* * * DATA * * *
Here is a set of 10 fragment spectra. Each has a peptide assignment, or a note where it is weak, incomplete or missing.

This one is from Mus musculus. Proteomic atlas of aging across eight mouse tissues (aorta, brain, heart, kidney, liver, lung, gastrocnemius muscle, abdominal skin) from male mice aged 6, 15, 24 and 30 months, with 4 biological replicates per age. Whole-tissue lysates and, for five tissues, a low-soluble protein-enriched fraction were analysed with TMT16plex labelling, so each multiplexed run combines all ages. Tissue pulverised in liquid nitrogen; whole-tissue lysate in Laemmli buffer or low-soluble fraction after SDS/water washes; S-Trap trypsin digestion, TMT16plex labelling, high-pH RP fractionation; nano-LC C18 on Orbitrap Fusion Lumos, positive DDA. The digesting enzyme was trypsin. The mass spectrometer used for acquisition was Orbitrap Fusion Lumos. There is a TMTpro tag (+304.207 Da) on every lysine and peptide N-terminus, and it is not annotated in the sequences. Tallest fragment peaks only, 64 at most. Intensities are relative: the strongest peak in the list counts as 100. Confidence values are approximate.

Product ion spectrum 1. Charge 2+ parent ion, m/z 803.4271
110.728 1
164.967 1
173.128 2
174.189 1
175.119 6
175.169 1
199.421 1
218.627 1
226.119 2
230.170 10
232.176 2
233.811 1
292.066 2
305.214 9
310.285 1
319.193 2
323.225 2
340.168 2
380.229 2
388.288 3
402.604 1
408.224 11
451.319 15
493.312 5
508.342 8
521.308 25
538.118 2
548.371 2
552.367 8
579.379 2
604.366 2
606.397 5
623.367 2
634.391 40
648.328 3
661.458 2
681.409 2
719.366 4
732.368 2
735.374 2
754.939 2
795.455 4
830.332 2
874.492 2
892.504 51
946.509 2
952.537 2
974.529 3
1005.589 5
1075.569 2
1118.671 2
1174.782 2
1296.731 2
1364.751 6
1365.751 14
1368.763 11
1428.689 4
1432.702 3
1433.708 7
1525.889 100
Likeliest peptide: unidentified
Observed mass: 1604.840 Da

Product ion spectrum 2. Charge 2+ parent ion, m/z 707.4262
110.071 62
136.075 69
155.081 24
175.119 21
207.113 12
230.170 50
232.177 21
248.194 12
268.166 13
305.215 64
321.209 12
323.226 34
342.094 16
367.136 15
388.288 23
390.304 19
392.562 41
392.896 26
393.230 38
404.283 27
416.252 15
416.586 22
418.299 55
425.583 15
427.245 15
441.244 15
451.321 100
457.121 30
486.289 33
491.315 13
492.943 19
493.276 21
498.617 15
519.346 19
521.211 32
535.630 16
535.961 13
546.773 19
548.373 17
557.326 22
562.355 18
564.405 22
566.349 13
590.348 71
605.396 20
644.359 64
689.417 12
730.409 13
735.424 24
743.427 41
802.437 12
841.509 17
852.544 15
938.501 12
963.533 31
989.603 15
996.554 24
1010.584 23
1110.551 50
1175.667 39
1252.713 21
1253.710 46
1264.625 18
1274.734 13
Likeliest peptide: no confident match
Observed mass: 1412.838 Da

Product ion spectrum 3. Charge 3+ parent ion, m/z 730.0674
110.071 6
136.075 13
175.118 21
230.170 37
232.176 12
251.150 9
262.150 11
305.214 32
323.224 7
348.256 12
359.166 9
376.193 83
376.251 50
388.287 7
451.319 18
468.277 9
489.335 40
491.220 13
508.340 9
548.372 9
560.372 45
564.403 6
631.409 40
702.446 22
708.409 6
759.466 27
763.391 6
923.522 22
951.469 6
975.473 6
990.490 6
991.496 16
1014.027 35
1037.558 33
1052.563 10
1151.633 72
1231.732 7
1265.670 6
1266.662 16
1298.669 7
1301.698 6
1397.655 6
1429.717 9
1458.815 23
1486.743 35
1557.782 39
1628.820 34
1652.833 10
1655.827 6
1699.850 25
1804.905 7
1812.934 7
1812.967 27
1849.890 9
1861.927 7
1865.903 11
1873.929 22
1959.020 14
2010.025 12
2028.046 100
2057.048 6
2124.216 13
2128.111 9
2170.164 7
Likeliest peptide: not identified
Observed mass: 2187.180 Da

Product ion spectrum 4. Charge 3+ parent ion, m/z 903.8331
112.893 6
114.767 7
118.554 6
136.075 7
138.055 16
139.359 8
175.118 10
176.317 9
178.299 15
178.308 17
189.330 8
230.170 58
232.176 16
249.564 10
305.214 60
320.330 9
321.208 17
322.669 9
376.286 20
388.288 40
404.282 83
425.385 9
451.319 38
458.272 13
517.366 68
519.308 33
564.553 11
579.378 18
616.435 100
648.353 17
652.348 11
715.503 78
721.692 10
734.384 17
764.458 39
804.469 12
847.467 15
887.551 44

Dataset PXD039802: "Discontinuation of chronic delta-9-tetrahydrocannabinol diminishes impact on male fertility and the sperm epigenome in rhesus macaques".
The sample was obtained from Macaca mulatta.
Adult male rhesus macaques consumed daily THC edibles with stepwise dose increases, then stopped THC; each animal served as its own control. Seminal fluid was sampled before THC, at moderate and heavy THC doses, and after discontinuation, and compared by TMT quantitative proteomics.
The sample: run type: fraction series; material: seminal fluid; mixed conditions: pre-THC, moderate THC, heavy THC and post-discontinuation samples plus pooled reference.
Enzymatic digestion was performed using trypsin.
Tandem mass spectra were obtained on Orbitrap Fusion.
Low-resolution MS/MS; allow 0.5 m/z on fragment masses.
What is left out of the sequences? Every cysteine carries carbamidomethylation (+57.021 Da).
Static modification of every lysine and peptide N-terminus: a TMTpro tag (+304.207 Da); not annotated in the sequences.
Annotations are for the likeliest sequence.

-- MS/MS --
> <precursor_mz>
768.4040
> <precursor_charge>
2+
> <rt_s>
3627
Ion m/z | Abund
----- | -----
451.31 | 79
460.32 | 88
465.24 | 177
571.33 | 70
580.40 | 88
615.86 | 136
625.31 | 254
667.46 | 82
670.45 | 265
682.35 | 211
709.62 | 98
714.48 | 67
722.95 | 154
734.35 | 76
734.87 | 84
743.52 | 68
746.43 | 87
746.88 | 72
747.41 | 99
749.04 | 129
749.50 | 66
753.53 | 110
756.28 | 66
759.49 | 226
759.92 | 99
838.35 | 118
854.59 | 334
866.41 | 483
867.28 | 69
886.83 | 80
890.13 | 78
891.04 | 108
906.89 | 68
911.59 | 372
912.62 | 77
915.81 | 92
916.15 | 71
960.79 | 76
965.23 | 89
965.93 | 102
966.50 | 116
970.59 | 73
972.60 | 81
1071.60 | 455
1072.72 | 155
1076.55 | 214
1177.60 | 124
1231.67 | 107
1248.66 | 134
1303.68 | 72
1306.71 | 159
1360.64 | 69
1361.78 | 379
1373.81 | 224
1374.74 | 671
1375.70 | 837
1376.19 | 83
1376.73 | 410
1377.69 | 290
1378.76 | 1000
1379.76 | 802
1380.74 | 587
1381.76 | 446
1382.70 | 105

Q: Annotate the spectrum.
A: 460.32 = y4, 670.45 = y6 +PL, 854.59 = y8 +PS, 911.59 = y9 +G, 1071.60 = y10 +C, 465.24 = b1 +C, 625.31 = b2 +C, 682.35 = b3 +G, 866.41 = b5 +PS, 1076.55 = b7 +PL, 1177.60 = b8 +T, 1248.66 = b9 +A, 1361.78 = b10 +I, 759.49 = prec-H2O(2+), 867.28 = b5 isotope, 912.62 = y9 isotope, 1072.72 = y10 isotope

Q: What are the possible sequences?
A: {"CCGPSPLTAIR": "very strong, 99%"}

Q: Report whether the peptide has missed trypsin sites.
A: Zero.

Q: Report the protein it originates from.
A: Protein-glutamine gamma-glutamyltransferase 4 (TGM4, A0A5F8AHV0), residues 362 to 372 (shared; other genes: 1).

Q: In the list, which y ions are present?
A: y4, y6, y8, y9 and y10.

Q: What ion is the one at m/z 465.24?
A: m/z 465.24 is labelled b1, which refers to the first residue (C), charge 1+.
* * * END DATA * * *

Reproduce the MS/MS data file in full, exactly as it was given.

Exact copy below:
Here is a set of 10 fragment spectra. Each has a peptide assignment, or a note where it is weak, incomplete or missing.

This one is from Mus musculus. Proteomic atlas of aging across eight mouse tissues (aorta, brain, heart, kidney, liver, lung, gastrocnemius muscle, abdominal skin) from male mice aged 6, 15, 24 and 30 months, with 4 biological replicates per age. Whole-tissue lysates and, for five tissues, a low-soluble protein-enriched fraction were analysed with TMT16plex labelling, so each multiplexed run combines all ages. Tissue pulverised in liquid nitrogen; whole-tissue lysate in Laemmli buffer or low-soluble fraction after SDS/water washes; S-Trap trypsin digestion, TMT16plex labelling, high-pH RP fractionation; nano-LC C18 on Orbitrap Fusion Lumos, positive DDA. The digesting enzyme was trypsin. The mass spectrometer used for acquisition was Orbitrap Fusion Lumos. There is a TMTpro tag (+304.207 Da) on every lysine and peptide N-terminus, and it is not annotated in the sequences. Tallest fragment peaks only, 64 at most. Intensities are relative: the strongest peak in the list counts as 100. Confidence values are approximate.

Product ion spectrum 1. Charge 2+ parent ion, m/z 803.4271
110.728 1
164.967 1
173.128 2
174.189 1
175.119 6
175.169 1
199.421 1
218.627 1
226.119 2
230.170 10
232.176 2
233.811 1
292.066 2
305.214 9
310.285 1
319.193 2
323.225 2
340.168 2
380.229 2
388.288 3
402.604 1
408.224 11
451.319 15
493.312 5
508.342 8
521.308 25
538.118 2
548.371 2
552.367 8
579.379 2
604.366 2
606.397 5
623.367 2
634.391 40
648.328 3
661.458 2
681.409 2
719.366 4
732.368 2
735.374 2
754.939 2
795.455 4
830.332 2
874.492 2
892.504 51
946.509 2
952.537 2
974.529 3
1005.589 5
1075.569 2
1118.671 2
1174.782 2
1296.731 2
1364.751 6
1365.751 14
1368.763 11
1428.689 4
1432.702 3
1433.708 7
1525.889 100
Likeliest peptide: unidentified
Observed mass: 1604.840 Da

Product ion spectrum 2. Charge 2+ parent ion, m/z 707.4262
110.071 62
136.075 69
155.081 24
175.119 21
207.113 12
230.170 50
232.177 21
248.194 12
268.166 13
305.215 64
321.209 12
323.226 34
342.094 16
367.136 15
388.288 23
390.304 19
392.562 41
392.896 26
393.230 38
404.283 27
416.252 15
416.586 22
418.299 55
425.583 15
427.245 15
441.244 15
451.321 100
457.121 30
486.289 33
491.315 13
492.943 19
493.276 21
498.617 15
519.346 19
521.211 32
535.630 16
535.961 13
546.773 19
548.373 17
557.326 22
562.355 18
564.405 22
566.349 13
590.348 71
605.396 20
644.359 64
689.417 12
730.409 13
735.424 24
743.427 41
802.437 12
841.509 17
852.544 15
938.501 12
963.533 31
989.603 15
996.554 24
1010.584 23
1110.551 50
1175.667 39
1252.713 21
1253.710 46
1264.625 18
1274.734 13
Likeliest peptide: no confident match
Observed mass: 1412.838 Da

Product ion spectrum 3. Charge 3+ parent ion, m/z 730.0674
110.071 6
136.075 13
175.118 21
230.170 37
232.176 12
251.150 9
262.150 11
305.214 32
323.224 7
348.256 12
359.166 9
376.193 83
376.251 50
388.287 7
451.319 18
468.277 9
489.335 40
491.220 13
508.340 9
548.372 9
560.372 45
564.403 6
631.409 40
702.446 22
708.409 6
759.466 27
763.391 6
923.522 22
951.469 6
975.473 6
990.490 6
991.496 16
1014.027 35
1037.558 33
1052.563 10
1151.633 72
1231.732 7
1265.670 6
1266.662 16
1298.669 7
1301.698 6
1397.655 6
1429.717 9
1458.815 23
1486.743 35
1557.782 39
1628.820 34
1652.833 10
1655.827 6
1699.850 25
1804.905 7
1812.934 7
1812.967 27
1849.890 9
1861.927 7
1865.903 11
1873.929 22
1959.020 14
2010.025 12
2028.046 100
2057.048 6
2124.216 13
2128.111 9
2170.164 7
Likeliest peptide: not identified
Observed mass: 2187.180 Da

Product ion spectrum 4. Charge 3+ parent ion, m/z 903.8331
112.893 6
114.767 7
118.554 6
136.075 7
138.055 16
139.359 8
175.118 10
176.317 9
178.299 15
178.308 17
189.330 8
230.170 58
232.176 16
249.564 10
305.214 60
320.330 9
321.208 17
322.669 9
376.286 20
388.288 40
404.282 83
425.385 9
451.319 38
458.272 13
517.366 68
519.308 33
564.553 11
579.378 18
616.435 100
648.353 17
652.348 11
715.503 78
721.692 10
734.384 17
764.458 39
804.469 12
847.467 15
887.551 44

Dataset PXD039802: "Discontinuation of chronic delta-9-tetrahydrocannabinol diminishes impact on male fertility and the sperm epigenome in rhesus macaques".
The sample was obtained from Macaca mulatta.
Adult male rhesus macaques consumed daily THC edibles with stepwise dose increases, then stopped THC; each animal served as its own control. Seminal fluid was sampled before THC, at moderate and heavy THC doses, and after discontinuation, and compared by TMT quantitative proteomics.
The sample: run type: fraction series; material: seminal fluid; mixed conditions: pre-THC, moderate THC, heavy THC and post-discontinuation samples plus pooled reference.
Enzymatic digestion was performed using trypsin.
Tandem mass spectra were obtained on Orbitrap Fusion.
Low-resolution MS/MS; allow 0.5 m/z on fragment masses.
What is left out of the sequences? Every cysteine carries carbamidomethylation (+57.021 Da).
Static modification of every lysine and peptide N-terminus: a TMTpro tag (+304.207 Da); not annotated in the sequences.
Annotations are for the likeliest sequence.

-- MS/MS --
> <precursor_mz>
768.4040
> <precursor_charge>
2+
> <rt_s>
3627
Ion m/z | Abund
----- | -----
451.31 | 79
460.32 | 88
465.24 | 177
571.33 | 70
580.40 | 88
615.86 | 136
625.31 | 254
667.46 | 82
670.45 | 265
682.35 | 211
709.62 | 98
714.48 | 67
722.95 | 154
734.35 | 76
734.87 | 84
743.52 | 68
746.43 | 87
746.88 | 72
747.41 | 99
749.04 | 129
749.50 | 66
753.53 | 110
756.28 | 66
759.49 | 226
759.92 | 99
838.35 | 118
854.59 | 334
866.41 | 483
867.28 | 69
886.83 | 80
890.13 | 78
891.04 | 108
906.89 | 68
911.59 | 372
912.62 | 77
915.81 | 92
916.15 | 71
960.79 | 76
965.23 | 89
965.93 | 102
966.50 | 116
970.59 | 73
972.60 | 81
1071.60 | 455
1072.72 | 155
1076.55 | 214
1177.60 | 124
1231.67 | 107
1248.66 | 134
1303.68 | 72
1306.71 | 159
1360.64 | 69
1361.78 | 379
1373.81 | 224
1374.74 | 671
1375.70 | 837
1376.19 | 83
1376.73 | 410
1377.69 | 290
1378.76 | 1000
1379.76 | 802
1380.74 | 587
1381.76 | 446
1382.70 | 105

Q: Annotate the spectrum.
A: 460.32 = y4, 670.45 = y6 +PL, 854.59 = y8 +PS, 911.59 = y9 +G, 1071.60 = y10 +C, 465.24 = b1 +C, 625.31 = b2 +C, 682.35 = b3 +G, 866.41 = b5 +PS, 1076.55 = b7 +PL, 1177.60 = b8 +T, 1248.66 = b9 +A, 1361.78 = b10 +I, 759.49 = prec-H2O(2+), 867.28 = b5 isotope, 912.62 = y9 isotope, 1072.72 = y10 isotope

Q: What are the possible sequences?
A: {"CCGPSPLTAIR": "very strong, 99%"}

Q: Report whether the peptide has missed trypsin sites.
A: Zero.

Q: Report the protein it originates from.
A: Protein-glutamine gamma-glutamyltransferase 4 (TGM4, A0A5F8AHV0), residues 362 to 372 (shared; other genes: 1).

Q: In the list, which y ions are present?
A: y4, y6, y8, y9 and y10.

Q: What ion is the one at m/z 465.24?
A: m/z 465.24 is labelled b1, which refers to the first residue (C), charge 1+.